Why is Exercise Such a Chore?

Stories from New Scientist.
June 16 2013 5:30 AM

Why Is Exercise Such a Chore?

Human evolution made us long-distance runners, but it didn’t make us like it.

A resident looks out from a window of his apartment at people running during the Virada Esportiva program in Sao Paulo, July 1, 2012.
A resident looks out from a window of his apartment at people running during the Virada Esportiva program in Sao Paulo, July 1, 2012.

Photo by Paulo Whitaker/Reuters

Exercise confers huge health benefits, so why does it often feel like such a chore? Evolutionary biologist Daniel Lieberman of Harvard explains the paradox. He specializes in research on human movement and endurance running and is a keen long-distance runner.

Anil Ananthaswamy: Why did you start to study the evolution of running and exercise?
Daniel Lieberman: I got interested in how we hold our heads still when we run. It began when my colleagues and I were doing some experiments with pigs as models. It is very uncomfortable to watch a pig run: Its head bobs all over the place. But animals that are good at running, like us, are extremely good at keeping the head still, because it is important for gaze stabilization. We started thinking about humans and chimps, and came up with hypotheses about how we evolved head stabilization to run.

AA: Why do you think head stabilization evolved for running, and not another form of movement?
DL: If you watch someone with a ponytail running, the ponytail bobs up and down. That's because of the pitching forces acting on the head. The head itself stays very stable. There are special mechanisms—the semicircular canals in human heads are greatly enlarged relative to apes, for instance—that give us a much greater ability to perceive and react to rapid accelerations of the head.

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Walking does not create such accelerations. And I don't think our ancestors were jumping on trampolines or hitting each other on the head so much. The only explanation we can come up with is running.

AA: Being able to run is one thing—how did we then go on to become endurance athletes?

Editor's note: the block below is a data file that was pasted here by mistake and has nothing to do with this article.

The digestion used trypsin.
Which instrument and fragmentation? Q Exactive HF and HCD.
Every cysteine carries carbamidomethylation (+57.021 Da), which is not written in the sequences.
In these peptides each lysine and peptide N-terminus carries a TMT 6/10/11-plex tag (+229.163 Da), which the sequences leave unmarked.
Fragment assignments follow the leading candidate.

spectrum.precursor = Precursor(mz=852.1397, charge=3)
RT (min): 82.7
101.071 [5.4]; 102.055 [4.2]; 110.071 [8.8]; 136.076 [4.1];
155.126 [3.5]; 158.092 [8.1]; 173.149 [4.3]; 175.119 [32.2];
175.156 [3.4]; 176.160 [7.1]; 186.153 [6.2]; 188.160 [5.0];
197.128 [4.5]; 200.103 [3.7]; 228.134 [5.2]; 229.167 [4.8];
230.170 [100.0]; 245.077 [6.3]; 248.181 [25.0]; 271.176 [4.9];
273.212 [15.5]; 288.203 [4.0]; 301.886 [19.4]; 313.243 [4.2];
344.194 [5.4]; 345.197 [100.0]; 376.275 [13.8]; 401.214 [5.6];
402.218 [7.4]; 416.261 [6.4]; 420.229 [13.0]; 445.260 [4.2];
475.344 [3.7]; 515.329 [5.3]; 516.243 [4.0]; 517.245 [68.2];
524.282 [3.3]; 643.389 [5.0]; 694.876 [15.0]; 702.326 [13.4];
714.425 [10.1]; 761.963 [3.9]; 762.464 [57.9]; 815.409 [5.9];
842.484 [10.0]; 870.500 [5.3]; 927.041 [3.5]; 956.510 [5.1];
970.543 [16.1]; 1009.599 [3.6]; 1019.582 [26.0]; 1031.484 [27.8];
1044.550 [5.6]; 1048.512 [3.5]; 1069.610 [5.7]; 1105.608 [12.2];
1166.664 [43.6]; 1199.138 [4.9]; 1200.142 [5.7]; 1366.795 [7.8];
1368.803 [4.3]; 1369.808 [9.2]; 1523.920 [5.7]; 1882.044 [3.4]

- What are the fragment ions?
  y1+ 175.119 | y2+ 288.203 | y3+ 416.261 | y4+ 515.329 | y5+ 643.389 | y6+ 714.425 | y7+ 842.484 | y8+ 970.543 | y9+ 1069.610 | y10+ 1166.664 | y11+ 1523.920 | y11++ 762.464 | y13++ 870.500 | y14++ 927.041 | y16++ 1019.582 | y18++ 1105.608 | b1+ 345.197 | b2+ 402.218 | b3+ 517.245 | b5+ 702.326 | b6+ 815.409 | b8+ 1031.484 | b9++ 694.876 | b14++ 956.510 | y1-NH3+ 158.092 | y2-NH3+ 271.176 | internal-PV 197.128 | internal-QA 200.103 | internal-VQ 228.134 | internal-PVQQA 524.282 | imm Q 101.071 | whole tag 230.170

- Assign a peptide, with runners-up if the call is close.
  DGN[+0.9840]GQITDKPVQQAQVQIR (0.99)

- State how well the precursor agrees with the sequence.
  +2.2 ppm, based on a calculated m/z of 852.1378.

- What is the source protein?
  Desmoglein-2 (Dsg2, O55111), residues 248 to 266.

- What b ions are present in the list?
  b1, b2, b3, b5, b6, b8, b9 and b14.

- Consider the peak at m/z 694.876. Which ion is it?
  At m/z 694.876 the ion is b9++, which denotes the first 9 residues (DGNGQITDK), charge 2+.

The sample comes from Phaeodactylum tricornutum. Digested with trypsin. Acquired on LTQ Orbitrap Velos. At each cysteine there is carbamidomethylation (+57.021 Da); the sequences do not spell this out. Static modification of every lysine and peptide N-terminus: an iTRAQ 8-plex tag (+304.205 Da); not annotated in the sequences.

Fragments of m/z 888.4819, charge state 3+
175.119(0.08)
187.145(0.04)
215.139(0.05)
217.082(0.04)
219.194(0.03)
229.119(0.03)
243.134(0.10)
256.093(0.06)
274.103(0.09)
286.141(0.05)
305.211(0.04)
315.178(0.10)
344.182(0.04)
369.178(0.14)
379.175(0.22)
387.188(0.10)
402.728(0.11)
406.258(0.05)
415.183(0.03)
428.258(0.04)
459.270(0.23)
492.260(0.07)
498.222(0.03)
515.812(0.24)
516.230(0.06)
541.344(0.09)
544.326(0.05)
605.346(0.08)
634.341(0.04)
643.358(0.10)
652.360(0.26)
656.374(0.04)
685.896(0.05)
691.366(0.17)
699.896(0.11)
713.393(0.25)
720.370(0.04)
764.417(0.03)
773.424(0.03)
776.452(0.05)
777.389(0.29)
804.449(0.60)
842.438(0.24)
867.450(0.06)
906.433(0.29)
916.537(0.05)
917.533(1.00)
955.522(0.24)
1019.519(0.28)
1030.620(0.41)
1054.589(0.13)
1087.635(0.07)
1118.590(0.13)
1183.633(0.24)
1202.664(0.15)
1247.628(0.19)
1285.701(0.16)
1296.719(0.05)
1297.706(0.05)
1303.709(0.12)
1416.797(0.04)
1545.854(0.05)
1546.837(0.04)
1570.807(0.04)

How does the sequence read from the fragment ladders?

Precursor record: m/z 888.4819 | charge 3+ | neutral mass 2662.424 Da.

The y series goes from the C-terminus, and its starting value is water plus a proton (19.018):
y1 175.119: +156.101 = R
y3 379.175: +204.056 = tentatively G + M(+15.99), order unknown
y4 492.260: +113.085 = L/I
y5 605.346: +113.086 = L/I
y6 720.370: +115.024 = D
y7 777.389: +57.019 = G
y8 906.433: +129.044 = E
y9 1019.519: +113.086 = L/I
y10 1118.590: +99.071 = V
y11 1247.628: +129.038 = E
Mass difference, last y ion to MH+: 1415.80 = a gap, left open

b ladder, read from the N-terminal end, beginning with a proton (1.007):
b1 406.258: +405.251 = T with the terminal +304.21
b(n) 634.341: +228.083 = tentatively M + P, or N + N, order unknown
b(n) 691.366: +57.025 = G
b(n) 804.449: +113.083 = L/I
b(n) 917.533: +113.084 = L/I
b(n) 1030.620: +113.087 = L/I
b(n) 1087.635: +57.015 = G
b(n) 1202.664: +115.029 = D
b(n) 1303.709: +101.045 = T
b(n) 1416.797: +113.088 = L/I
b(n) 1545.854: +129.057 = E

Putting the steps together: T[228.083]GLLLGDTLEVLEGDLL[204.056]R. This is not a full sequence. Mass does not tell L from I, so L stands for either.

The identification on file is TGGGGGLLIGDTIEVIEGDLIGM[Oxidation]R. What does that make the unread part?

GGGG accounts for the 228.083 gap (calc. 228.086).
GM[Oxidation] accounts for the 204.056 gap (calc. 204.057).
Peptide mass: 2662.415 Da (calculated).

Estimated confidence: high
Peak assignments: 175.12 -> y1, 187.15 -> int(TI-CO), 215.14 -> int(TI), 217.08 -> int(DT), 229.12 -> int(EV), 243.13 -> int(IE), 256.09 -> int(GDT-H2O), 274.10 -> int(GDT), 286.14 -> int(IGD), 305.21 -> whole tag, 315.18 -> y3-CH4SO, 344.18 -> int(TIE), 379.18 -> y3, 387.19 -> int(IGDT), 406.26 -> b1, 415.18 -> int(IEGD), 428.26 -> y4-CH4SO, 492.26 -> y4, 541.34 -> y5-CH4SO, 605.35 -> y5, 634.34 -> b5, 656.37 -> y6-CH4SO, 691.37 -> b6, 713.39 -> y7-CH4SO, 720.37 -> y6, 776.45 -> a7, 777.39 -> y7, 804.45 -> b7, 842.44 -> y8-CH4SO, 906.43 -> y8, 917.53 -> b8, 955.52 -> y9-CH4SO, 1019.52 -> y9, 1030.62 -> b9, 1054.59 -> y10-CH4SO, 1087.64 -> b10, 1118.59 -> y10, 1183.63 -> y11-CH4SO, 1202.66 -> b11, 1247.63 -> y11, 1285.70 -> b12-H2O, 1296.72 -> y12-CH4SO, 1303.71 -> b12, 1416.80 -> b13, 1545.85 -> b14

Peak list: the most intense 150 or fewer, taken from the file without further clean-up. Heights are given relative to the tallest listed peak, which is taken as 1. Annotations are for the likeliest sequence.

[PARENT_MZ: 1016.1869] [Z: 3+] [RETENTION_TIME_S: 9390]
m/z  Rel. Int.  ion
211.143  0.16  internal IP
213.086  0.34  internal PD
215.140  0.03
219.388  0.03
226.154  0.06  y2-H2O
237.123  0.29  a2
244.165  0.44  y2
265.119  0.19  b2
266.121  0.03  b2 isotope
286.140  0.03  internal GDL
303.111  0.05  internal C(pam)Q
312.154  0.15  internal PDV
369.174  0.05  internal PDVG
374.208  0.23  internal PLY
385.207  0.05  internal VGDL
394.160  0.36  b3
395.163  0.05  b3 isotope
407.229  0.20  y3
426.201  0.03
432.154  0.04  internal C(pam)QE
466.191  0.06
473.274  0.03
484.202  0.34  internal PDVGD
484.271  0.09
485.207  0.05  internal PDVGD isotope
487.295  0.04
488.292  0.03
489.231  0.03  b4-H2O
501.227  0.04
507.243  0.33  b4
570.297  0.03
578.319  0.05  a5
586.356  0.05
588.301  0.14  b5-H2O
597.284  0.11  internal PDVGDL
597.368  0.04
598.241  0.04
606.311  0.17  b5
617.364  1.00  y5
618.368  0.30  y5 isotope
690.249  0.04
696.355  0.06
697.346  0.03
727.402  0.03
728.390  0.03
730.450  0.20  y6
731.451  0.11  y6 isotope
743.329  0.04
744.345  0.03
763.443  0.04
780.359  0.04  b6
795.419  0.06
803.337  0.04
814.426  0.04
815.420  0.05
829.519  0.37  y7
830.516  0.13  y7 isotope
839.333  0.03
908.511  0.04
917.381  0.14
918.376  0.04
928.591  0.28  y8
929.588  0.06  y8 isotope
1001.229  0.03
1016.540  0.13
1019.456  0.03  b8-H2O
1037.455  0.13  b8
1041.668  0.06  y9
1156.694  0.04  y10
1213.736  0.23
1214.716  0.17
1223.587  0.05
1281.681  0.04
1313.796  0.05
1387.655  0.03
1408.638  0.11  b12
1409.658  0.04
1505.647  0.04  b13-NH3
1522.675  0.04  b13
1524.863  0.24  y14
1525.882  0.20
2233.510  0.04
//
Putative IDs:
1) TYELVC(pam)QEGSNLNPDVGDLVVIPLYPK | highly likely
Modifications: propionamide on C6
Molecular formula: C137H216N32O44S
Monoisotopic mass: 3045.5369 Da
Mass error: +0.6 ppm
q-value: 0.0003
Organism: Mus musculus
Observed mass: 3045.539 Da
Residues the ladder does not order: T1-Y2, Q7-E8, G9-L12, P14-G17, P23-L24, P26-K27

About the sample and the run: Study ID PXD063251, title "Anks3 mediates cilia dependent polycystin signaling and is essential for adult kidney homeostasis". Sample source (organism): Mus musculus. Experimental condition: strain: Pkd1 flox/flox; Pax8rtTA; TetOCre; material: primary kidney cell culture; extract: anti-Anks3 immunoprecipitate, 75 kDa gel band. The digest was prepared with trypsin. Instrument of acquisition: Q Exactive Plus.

DL: We evolved from very non-active creatures. A typical chimp will walk 2 to 3 kilometers a day, run about 100 meters and climb a tree or two. Your average hunter-gatherer walks or runs 9 to 15 kilometers per day, and we have all these features in our bodies, literally from our heads down to our toes, that make us really good at long-distance walking and running.

I and my colleagues at the University of Utah, Dennis Bramble and David Carrier, think the key advantage for humans was persistence hunting, whereby you run very long distances to chase animals in the heat and run them into heat stroke. We can run for very long distances, marathons in fact, at speeds at which other animals have to gallop. That's not an endurance gait for quadrupeds, because they cool by panting—short shallow breaths. You can't pant and gallop at the same time. If you make an animal gallop in the heat for 15 minutes or so, on a hot day, you'll kill it.

AA: But we have adaptations for this kind of endurance running?
DL: Yes. Our bodies are loaded with all kinds of features: short toes that require less energy to stabilize and generate less shock when running; the Achilles tendon that stores and releases energy appropriately as we run; the large gluteus maximus muscles that steady the trunk; and stabilization of the head. I'm a middle-aged professor, I'm not a great specimen of an athlete, but I can easily run a marathon at a speed that would cause a dog my size to gallop.

AA: What's your best marathon time?
DL: [Laughs] 3 hours and 34 minutes. There are guys who can run almost twice as fast as me.

AA: Still, if you made an animal run that far at your speed, you would ...
DL: I'd have dinner.

AA: Why, in spite of our adaptations, have we gone from endurance athletes to couch potatoes?